Half Past the Month

July 15, 2020

by Craig Ladwig

I may be hypersensitive to the plight of 79-year-old Charlotte Martin, who lost her position last week with a county political party. The Indianapolis Star, you see, found out she was a member of the United Daughters of the Confederacy.

It is easy for me to imagine that generations from now my great-great-grandaughters, should they have joined a Daughters of the Vietnam War, will be similarly shamed for being my descendants, linked by ancestry to another “Lost Cause ideology.”

That’s the term the Star uses for those linked by blood to the Confederacy, hinting strongly that the Hendricks County woman belonged to something more nefarious than a mere ancestry group.

It may be true that some in Mrs. Martin’s group have read the carefully crafted essays of John Crowe Ransom, Donald Davidson, Robert Penn Warren and others of the Agrarian School of the southern literary tradition (the Lost Cause ideology). It was a group of novelists and poets who sought to expand understanding of the antebellum South beyond a simplistic “people there owned slaves.”

Mrs. Martin, though, protests that she is not working to restore slavery, the Confederacy or anything but the memory of her ancestors.

Before publishing their exposé of Mrs. Martin, the Star editors had compiled a list of Indiana historic statuary lest vandals be unfamiliar with the territory here. The headline read, “Six Indiana Statues that Stir Controversy.”

At the top was “the Pioneer Family,” commissioned in 1924 from Myra Reynolds Richards, somewhat of a feminist for her time. The cast bronze nuclear family of four keeps watch in Indianapolis at Fountain Square, the mother striding forth carrying a book assumed for all these years to be the Bible.

But no, ArtSmart, which presumes to interpret Indiana art for our school children, has tried to soften the offense of the thing by insisting that the mother is carrying not a Bible but a nondescript tome “attesting to her ability to read.”

It never ends, does it?

And on the chance that spray-painting youth might be short of inspiration, the Star provided this historic shorthand: “Some might consider it (the statue) an insult against the first residents of Indiana, once considered home to the Potawatomi, Miami, Shawnee and other tribes. Many of those Indians were later forcibly removed from the state from 1830-1846.”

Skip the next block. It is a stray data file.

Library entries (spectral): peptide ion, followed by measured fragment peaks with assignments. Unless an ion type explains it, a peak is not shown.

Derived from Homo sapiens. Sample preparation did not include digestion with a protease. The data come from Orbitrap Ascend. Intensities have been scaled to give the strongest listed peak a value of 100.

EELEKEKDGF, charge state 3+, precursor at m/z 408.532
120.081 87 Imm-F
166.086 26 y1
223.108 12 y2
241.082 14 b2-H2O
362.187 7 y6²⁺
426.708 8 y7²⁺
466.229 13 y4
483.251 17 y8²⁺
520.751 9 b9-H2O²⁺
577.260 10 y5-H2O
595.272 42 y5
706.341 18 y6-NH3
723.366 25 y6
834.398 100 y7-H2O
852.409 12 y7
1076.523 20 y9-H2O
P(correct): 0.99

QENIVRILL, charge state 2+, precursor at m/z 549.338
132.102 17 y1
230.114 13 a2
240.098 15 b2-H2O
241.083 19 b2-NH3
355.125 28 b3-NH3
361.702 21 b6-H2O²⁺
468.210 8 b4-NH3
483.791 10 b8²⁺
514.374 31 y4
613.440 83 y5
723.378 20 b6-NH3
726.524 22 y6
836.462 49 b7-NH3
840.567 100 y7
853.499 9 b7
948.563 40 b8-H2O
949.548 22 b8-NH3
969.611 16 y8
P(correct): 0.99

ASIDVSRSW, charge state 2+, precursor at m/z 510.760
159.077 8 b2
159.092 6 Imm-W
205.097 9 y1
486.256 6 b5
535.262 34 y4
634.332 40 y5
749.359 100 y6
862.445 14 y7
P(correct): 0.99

I am looking now at the “Pioneer Certificate” on the wall of my study made out in the name of my great-great-grandfather. Was he by his mere existence on the Great Plains culpable in the forcibly removal of Native Americans?

I suppose that is so if you put aside the knowledge that the Potawatomi, Miami and Shawnee had forcible removed the earlier occupants. But did he have a choice? Read William Hintzen’s “The Border Wars of the Upper Ohio Valley” if you want an idea of what it was like to live next to the Native Americans of the time.

There are members of my family who want me to take down the certificate. They can see where all this is heading — in the direction of Charlotte Martin and ignominy. But it’s too late. Next to that certificate is another, this one recognizing me as a member of the Sons of the American Revolution, an ancestry group linked to a possibly even more controversial war.

There’s not room here for all you can learn about American history as a member of such organizations. I recommend Paul Johnson’s magnificent “History of the American People.” He relates the rules that my pioneer ancestors lived by, rules that Johnson says produced “the most remarkable people the world has ever seen.” He quotes the official U.S. State Department policy at the time. It is written by John Quincy Adams, one of many many early Americans apocalyptically opposed to slavery or any other oppression:

“The American Republic invites nobody to come. We will keep out nobody. Arrivals will suffer no disadvantages as aliens. But they can expect no advantages either. Native-born and foreign-born face equal opportunities. What happens to them depends entirely on their individual ability and exertions, and on good fortune.”

The genealogy of many Hoosiers includes entries such as indentured servants put to work on the early plantations or German-speaking immigrants during the First World War required to carry identification marked “Enemy Alien.” It will not matter that none of them ever owned a slave or came within bow shot of a Native American.

Oh yes, I almost forgot . . . the supposedly Confederate-conspiring Mrs. Martin, a progressive Democrat and a former school teacher, says she marched with Martin Luther King, helped integrate her public schools and voted for Barack Obama.

So none is safe. We can be lumped together by heart, mind, blood or innocent association into a single category of hateful bigots. And having nobody in public office or in the media to stand up for us, we must accept that slander.

That includes demeaning labels for those who did their duty with courage and valor in wars long ago — fought and died for complicated reasons that soft-headed, morally puffed up editors care not explore.

Craig Ladwig is editor of the quarterly Indiana Policy Review.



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